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It won't be about resale value for some people though, its just more about what they like. I would be more worried about the cost of working on the bike regardless of what the resale value would be, then I would what an investment the bike is. Obviously the ideal situation is to get a bike for a deal and then have it grow in value enormously, but in the end I think a project bike just has to make you happy, and hopefully that doesn't cost you an arm and a leg.
 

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Which goes for a lot of things like this, you always lose out, might as well focus on how much joy you can get out of it.
 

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I think that at this level if you are doing this for profit you have the wrong focus. A project bike is about working on the bike and the enjoyment of riding it after you've put work into it. You might get to sell it for more than you bought it for, but when you consider all the extra cost for parts and things that you've put into it, you'll never get it back.

How much money can you expect to sink into a project bike?
 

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I think that at this level if you are doing this for profit you have the wrong focus. A project bike is about working on the bike and the enjoyment of riding it after you've put work into it. You might get to sell it for more than you bought it for, but when you consider all the extra cost for parts and things that you've put into it, you'll never get it back.

How much money can you expect to sink into a project bike?
This is so true you're almost always at a loss here when it comes to these toys.
 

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Discussion Starter #17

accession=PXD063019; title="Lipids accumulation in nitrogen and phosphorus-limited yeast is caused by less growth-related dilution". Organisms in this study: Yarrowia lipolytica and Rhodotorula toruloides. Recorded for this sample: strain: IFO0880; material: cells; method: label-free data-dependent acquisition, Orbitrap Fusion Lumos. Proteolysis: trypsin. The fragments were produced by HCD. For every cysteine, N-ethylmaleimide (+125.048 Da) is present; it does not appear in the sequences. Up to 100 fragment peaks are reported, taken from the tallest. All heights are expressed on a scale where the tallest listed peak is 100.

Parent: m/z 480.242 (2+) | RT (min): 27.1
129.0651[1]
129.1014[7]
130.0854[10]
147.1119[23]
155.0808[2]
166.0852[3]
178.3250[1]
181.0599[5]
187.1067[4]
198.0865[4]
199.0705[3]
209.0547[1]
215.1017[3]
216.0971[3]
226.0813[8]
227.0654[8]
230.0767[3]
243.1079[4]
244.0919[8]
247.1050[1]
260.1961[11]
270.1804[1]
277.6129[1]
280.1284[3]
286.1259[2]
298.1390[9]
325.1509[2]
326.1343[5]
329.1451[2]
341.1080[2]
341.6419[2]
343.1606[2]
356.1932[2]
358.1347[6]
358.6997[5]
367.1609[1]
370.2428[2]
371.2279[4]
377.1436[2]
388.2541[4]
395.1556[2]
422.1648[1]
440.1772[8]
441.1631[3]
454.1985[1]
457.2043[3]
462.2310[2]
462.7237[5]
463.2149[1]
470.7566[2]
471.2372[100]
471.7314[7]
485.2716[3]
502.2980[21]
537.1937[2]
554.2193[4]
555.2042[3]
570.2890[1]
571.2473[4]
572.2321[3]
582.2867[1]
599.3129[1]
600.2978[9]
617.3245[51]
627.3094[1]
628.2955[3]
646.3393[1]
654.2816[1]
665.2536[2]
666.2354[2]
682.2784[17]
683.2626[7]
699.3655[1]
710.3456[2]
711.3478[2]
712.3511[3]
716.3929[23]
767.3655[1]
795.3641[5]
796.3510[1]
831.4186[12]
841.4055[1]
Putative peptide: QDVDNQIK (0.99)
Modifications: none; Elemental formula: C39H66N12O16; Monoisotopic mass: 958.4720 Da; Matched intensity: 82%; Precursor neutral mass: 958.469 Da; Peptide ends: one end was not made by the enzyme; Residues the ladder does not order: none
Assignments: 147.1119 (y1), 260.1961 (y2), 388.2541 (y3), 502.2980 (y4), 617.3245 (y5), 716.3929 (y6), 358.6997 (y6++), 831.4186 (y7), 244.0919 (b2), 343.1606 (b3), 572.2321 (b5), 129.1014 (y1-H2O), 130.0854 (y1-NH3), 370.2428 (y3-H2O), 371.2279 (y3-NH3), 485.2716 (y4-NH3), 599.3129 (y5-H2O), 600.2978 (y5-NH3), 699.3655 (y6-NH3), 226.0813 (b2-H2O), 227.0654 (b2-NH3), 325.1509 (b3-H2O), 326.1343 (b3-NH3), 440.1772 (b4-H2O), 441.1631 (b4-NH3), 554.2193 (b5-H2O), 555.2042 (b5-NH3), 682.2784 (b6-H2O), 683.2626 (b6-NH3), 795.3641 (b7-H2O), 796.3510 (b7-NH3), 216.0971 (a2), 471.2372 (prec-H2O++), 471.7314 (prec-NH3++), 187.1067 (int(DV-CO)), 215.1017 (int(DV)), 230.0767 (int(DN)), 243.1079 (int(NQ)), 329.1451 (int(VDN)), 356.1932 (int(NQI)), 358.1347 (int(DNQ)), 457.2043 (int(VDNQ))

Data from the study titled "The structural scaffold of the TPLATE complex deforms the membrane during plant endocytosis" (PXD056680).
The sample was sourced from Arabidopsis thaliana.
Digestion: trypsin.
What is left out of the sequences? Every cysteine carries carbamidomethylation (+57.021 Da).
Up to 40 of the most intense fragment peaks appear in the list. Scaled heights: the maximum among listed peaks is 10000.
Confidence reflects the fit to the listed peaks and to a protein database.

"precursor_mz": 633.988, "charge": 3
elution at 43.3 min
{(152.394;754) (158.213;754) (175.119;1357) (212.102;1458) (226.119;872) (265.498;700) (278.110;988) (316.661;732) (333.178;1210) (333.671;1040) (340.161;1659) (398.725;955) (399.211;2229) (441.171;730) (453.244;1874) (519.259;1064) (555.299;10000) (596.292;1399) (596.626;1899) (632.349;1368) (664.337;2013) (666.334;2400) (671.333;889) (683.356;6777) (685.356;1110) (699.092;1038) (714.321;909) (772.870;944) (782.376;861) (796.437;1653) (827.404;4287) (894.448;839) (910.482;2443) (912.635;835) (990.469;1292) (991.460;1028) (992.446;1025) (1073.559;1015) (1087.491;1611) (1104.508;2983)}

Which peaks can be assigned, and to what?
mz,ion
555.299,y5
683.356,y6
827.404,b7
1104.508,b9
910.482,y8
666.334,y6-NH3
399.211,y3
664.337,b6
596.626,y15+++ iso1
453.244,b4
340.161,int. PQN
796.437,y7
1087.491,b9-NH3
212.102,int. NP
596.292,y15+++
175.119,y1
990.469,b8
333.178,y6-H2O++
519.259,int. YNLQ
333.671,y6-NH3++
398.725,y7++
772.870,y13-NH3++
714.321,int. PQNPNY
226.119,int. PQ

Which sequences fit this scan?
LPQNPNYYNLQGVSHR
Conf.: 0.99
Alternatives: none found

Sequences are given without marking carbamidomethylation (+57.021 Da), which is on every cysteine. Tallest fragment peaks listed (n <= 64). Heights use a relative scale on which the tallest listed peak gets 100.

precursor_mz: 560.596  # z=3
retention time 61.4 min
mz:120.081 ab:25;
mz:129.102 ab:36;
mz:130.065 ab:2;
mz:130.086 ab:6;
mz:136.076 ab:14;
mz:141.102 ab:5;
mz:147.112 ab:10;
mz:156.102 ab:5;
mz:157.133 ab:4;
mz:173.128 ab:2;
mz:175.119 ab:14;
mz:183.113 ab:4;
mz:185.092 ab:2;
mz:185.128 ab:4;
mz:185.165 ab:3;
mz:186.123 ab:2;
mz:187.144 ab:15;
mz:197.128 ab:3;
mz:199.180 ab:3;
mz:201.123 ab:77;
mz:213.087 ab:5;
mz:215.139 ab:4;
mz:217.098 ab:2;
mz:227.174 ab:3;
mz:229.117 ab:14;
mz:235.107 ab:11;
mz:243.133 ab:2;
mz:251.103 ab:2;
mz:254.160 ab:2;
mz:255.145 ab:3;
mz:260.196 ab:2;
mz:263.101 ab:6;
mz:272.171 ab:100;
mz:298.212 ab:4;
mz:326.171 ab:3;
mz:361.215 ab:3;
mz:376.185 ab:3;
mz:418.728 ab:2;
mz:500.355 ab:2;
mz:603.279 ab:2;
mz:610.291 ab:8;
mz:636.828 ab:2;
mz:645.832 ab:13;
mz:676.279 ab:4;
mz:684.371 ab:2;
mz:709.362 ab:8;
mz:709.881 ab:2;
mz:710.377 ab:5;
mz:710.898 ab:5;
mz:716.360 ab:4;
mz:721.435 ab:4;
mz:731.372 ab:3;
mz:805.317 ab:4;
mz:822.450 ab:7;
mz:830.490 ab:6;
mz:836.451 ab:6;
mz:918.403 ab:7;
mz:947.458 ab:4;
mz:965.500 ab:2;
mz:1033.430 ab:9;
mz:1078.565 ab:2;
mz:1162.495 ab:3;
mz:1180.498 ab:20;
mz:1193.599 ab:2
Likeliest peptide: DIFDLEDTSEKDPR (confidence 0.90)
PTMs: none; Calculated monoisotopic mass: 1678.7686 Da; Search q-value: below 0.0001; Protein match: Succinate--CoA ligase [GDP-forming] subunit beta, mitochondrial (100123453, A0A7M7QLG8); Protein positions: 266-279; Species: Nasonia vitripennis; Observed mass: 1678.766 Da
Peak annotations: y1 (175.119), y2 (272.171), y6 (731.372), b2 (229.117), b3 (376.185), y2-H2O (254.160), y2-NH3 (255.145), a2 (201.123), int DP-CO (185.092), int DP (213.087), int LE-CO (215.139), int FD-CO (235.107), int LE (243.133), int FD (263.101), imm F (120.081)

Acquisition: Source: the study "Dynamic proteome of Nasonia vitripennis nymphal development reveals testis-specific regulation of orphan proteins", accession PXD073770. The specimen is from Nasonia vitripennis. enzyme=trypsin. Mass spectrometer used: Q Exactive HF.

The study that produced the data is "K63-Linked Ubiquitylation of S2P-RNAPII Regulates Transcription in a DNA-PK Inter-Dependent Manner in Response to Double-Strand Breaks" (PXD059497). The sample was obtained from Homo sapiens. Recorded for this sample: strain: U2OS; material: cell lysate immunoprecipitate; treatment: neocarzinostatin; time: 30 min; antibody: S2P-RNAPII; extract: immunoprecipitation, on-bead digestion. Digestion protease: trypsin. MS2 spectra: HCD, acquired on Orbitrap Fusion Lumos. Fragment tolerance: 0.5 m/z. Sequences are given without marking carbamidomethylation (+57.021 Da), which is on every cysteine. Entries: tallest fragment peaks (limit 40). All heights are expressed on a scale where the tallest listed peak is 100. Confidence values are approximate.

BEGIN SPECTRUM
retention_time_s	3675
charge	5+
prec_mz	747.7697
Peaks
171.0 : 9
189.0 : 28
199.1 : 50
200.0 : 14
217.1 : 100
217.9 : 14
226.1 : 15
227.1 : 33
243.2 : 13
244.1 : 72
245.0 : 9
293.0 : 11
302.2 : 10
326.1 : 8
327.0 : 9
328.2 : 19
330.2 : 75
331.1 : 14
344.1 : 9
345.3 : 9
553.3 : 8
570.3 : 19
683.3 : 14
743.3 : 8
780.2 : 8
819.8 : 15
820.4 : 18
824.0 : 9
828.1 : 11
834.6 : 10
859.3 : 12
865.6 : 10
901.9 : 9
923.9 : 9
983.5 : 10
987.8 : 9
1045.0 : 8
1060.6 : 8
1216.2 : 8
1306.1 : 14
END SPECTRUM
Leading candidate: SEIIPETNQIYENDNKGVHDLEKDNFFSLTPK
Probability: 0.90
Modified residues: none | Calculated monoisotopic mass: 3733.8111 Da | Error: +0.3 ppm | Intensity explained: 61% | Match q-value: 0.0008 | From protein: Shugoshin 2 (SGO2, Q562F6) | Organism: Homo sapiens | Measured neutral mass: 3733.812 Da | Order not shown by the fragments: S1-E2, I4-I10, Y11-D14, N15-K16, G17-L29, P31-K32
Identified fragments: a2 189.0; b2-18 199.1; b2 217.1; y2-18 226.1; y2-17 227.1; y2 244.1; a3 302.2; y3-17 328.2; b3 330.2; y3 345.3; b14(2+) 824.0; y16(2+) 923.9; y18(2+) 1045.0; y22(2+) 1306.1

thanks for the chip ins everyone! I actually went to go see an 82 KZ1100 over the weekend. Sounded like a great deal, guy wanted $1000, said it was plated last year. Unfortunately when he wheeled it out of the garage it was dusty as feck. Looked past that figuring could just be coincidence. Opened up the tank, no rust which was nice, it fired up but didnt idle clean, sounded like perhaps just a tune up was in order. It didnt have a headlamp or turn signals installed but the guy had the pieces.

The real issues showed up when you started examining rubber bushings and the like. Aged and cracked bad. Again not a MAJOR thing, the deal breaker for me was that it seemed too good to be true. Guy kept saying it needed next to nothing, kept saying it often enough that I figured he was trying to sell me something. Wouldn't let me test pilot either, even for a quick jaunt down his street. So I figured there may be some gearbox issues he was trying to keep quiet.

Oh well, the hunt continues :D
 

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thanks for the chip ins everyone! I actually went to go see an 82 KZ1100 over the weekend. Sounded like a great deal, guy wanted $1000, said it was plated last year. Unfortunately when he wheeled it out of the garage it was dusty as feck. Looked past that figuring could just be coincidence. Opened up the tank, no rust which was nice, it fired up but didnt idle clean, sounded like perhaps just a tune up was in order. It didnt have a headlamp or turn signals installed but the guy had the pieces.

The real issues showed up when you started examining rubber bushings and the like. Aged and cracked bad. Again not a MAJOR thing, the deal breaker for me was that it seemed too good to be true. Guy kept saying it needed next to nothing, kept saying it often enough that I figured he was trying to sell me something. Wouldn't let me test pilot either, even for a quick jaunt down his street. So I figured there may be some gearbox issues he was trying to keep quiet.

Oh well, the hunt continues :D
its when they say "it needed next to nothing" numerous of times that you have to worry a bit.

good you backed out of the deal